What is the “Donut Hole”?
Most Medicare Prescription Drug Plans have a coverage gap (also called the “donut hole”). This means there’s a temporary limit on what the drug plan will cover for drugs.
Not everyone will enter the coverage gap. The coverage gap begins after you and your drug plan have spent a certain amount for covered drugs. In 2016, once you and your plan have spent $3,310 on covered drugs (the combined amount plus your deductible), you’re in the coverage gap. This amount may change each year. Also, people with Medicare who get “Extra Help” paying Part D costs won’t enter the coverage gap.
Once you reach the coverage gap in 2016, you’ll pay 45% of the plan’s cost for covered brand-name prescription drugs. You get these savings if you buy your prescriptions at a pharmacy or order them through the mail. The discount will come off of the price that your plan has set with the pharmacy for that specific drug.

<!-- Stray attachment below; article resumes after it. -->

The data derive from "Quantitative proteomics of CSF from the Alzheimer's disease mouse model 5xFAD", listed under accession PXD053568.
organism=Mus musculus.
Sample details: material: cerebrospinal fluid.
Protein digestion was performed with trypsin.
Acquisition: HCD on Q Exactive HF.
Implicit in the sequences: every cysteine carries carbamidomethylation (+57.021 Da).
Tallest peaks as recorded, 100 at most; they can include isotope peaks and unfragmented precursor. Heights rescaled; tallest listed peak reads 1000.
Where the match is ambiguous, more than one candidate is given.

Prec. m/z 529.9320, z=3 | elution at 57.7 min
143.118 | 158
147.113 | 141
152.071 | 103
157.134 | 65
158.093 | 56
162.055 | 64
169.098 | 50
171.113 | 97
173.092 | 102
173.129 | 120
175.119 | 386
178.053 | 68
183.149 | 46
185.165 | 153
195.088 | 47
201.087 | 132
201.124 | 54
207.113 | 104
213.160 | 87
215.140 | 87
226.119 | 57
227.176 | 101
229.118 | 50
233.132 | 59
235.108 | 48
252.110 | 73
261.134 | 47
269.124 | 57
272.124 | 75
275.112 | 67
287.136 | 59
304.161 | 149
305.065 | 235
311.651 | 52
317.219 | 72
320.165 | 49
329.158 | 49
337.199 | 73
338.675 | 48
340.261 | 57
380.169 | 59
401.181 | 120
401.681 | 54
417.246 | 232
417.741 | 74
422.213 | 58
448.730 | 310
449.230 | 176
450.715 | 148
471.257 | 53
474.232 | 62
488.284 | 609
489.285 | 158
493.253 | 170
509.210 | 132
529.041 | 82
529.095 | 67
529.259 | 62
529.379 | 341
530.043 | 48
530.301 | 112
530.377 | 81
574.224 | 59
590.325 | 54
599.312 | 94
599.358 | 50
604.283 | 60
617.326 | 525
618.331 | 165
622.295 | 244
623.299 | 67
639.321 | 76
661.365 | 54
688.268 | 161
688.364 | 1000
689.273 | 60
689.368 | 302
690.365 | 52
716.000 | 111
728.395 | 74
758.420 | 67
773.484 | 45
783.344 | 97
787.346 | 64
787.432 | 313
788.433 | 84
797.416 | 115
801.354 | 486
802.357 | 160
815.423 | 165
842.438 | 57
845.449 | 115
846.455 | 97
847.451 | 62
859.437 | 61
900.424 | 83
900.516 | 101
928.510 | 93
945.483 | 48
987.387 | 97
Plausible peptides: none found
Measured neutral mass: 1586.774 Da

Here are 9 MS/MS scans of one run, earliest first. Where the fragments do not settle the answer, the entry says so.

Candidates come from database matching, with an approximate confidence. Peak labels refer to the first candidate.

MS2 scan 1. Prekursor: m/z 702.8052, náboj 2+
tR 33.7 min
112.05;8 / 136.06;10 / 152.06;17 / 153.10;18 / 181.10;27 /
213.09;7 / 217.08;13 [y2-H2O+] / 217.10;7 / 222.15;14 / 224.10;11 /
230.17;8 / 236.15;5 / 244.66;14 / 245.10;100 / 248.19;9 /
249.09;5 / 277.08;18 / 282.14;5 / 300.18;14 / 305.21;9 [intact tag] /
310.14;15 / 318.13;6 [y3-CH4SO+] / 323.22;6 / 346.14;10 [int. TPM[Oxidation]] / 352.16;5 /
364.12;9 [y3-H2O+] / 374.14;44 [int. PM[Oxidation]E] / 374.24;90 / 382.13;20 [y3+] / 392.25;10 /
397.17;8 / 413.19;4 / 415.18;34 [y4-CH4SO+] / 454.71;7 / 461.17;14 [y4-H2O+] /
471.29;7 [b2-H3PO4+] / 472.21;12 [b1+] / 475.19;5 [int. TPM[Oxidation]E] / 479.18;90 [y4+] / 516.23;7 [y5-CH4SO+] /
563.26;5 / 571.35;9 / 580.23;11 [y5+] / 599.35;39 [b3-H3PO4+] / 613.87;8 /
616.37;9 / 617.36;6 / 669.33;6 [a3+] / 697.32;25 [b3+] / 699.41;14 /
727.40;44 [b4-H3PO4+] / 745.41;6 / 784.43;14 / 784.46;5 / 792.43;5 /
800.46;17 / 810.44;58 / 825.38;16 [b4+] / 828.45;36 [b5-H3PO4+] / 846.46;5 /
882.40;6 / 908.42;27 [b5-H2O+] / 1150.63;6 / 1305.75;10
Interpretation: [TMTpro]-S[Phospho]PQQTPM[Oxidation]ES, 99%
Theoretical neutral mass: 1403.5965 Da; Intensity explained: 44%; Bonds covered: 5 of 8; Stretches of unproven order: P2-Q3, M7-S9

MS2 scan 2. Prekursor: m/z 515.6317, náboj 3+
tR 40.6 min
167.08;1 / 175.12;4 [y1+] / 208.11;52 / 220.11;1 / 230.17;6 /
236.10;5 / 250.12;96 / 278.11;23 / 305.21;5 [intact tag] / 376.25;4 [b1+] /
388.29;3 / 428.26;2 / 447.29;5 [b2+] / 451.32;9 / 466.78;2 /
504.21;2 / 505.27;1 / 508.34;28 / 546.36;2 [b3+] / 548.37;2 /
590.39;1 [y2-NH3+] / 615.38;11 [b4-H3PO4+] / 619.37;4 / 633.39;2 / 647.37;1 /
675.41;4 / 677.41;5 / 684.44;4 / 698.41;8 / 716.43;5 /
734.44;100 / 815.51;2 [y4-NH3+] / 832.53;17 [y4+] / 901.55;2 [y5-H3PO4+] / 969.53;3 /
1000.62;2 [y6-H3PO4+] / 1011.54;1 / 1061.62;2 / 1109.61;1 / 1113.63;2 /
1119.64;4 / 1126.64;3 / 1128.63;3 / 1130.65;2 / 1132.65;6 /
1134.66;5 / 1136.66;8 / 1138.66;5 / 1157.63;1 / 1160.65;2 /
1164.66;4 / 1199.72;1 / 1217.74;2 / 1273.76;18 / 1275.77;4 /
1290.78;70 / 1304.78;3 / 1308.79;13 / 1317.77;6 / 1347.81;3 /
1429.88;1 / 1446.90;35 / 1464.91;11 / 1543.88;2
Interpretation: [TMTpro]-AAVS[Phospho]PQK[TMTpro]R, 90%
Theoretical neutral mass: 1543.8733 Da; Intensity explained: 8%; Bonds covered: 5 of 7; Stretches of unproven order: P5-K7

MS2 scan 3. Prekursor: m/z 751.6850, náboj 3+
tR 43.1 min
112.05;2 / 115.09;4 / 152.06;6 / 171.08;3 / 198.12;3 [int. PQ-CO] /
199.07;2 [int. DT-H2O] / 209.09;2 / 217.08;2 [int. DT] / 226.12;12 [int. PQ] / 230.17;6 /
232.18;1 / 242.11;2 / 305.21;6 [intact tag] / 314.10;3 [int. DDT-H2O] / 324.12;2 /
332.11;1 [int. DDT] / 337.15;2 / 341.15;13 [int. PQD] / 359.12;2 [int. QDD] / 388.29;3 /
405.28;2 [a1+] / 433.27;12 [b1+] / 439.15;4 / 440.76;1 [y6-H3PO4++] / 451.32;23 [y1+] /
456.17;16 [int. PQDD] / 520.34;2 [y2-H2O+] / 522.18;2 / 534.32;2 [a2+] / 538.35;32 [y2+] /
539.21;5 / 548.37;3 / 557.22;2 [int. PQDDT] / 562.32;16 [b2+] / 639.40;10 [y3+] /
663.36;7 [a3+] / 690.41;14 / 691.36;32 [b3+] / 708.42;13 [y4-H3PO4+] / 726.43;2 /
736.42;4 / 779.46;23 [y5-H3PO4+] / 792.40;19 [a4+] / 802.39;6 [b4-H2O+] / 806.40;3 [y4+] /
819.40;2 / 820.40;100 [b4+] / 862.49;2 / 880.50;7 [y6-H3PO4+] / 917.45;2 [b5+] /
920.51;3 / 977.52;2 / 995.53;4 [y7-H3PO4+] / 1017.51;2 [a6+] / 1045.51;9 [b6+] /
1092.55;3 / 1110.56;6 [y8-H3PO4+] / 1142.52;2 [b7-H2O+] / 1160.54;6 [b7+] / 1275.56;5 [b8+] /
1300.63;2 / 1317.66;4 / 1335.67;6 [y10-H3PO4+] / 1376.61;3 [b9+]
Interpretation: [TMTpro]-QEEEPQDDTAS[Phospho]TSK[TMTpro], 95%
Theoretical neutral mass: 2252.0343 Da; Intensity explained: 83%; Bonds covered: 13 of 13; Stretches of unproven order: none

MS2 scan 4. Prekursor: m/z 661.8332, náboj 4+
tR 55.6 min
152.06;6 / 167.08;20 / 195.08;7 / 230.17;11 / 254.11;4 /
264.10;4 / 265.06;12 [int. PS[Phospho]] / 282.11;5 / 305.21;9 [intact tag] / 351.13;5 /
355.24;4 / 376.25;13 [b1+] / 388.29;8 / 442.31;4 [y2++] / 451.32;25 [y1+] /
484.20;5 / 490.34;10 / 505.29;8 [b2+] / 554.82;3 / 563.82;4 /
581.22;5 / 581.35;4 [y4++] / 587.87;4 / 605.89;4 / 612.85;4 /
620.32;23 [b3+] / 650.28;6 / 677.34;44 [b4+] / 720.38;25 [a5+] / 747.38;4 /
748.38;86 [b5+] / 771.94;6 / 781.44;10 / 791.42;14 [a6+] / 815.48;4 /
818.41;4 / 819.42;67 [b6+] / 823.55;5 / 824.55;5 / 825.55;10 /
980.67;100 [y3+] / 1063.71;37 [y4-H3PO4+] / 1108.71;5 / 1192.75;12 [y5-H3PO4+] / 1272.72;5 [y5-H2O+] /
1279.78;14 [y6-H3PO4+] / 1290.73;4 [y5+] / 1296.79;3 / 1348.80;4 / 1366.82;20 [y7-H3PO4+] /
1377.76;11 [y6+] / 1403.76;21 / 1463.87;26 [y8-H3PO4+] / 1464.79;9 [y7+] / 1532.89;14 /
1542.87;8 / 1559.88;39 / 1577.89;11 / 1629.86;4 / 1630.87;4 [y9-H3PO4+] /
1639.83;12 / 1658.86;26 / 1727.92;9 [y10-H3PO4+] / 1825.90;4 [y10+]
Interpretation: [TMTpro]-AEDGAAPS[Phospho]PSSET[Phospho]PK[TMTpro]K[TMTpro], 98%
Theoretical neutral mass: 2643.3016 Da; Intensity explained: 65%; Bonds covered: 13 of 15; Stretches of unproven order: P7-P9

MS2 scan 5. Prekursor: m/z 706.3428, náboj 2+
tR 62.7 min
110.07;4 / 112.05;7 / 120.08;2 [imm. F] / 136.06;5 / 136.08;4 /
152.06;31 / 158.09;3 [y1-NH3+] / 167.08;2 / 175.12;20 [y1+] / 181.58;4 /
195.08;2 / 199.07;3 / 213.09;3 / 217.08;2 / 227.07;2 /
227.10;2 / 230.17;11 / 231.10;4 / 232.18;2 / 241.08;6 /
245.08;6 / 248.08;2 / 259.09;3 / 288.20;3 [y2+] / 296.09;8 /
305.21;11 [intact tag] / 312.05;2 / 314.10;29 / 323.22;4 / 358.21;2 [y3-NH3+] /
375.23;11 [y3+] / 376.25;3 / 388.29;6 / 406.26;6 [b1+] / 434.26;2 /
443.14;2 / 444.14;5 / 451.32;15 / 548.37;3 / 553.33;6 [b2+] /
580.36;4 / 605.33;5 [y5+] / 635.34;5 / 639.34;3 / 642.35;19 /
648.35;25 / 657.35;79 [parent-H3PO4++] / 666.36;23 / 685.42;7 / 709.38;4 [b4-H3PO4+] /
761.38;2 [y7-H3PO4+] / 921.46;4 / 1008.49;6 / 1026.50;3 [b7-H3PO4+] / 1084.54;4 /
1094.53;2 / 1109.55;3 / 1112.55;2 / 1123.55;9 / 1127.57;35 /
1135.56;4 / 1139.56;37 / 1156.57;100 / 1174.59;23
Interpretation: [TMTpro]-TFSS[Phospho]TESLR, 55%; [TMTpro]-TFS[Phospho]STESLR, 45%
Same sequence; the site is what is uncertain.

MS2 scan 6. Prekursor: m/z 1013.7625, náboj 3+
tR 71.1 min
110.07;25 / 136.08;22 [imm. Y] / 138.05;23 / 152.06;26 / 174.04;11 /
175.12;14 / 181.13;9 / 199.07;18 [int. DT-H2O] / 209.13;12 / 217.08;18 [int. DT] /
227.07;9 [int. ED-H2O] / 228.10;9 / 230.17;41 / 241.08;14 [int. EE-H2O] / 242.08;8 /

Although you’ll only pay 45% of the price for the brand-name drug in 2016, 95% of the price—what you pay plus the 50% manufacturer discount payment—will count as out-of-pocket costs which will help you get out of the coverage gap. What the drug plan pays toward the drug cost (5% of the price) and what the drug plan pays toward the dispensing fee (55% of the fee) aren’t counted toward your out-of-pocket spending.
Mrs. Anderson reaches the coverage gap in her Medicare drug plan. She goes to her pharmacy to fill a prescription for a covered brand-name drug. The price for the drug is $60, and there’s a $2 dispensing fee that gets added to the cost. Mrs. Anderson will pay 45% of the plan’s cost for the drug ($60 x .45 = $27) plus 45% of the cost of the dispensing fee ($2 x .45 = $0.90), or a total of $27.90, for her prescription. $57.90 will be counted as out-of-pocket spending and will help Mrs. Anderson get out of the coverage gap because both the amount that Mrs. Anderson pays ($27.90) plus the manufacturer discount payment ($30.00) count as out-of-pocket spending. The remaining $4.10, which is 5% of the drug cost and 55% of the dispensing fee paid by the drug plan, isn’t counted toward Mrs. Anderson’s out-of-pocket spending.
In 2015, Medicare paid 35% of the price for generic drugs during the coverage gap. You’ll pay the remaining 65% of the price. What you pay for generic drugs during the coverage gap will decrease each year until it reaches 25% in 2020. The coverage for generic drugs works differently.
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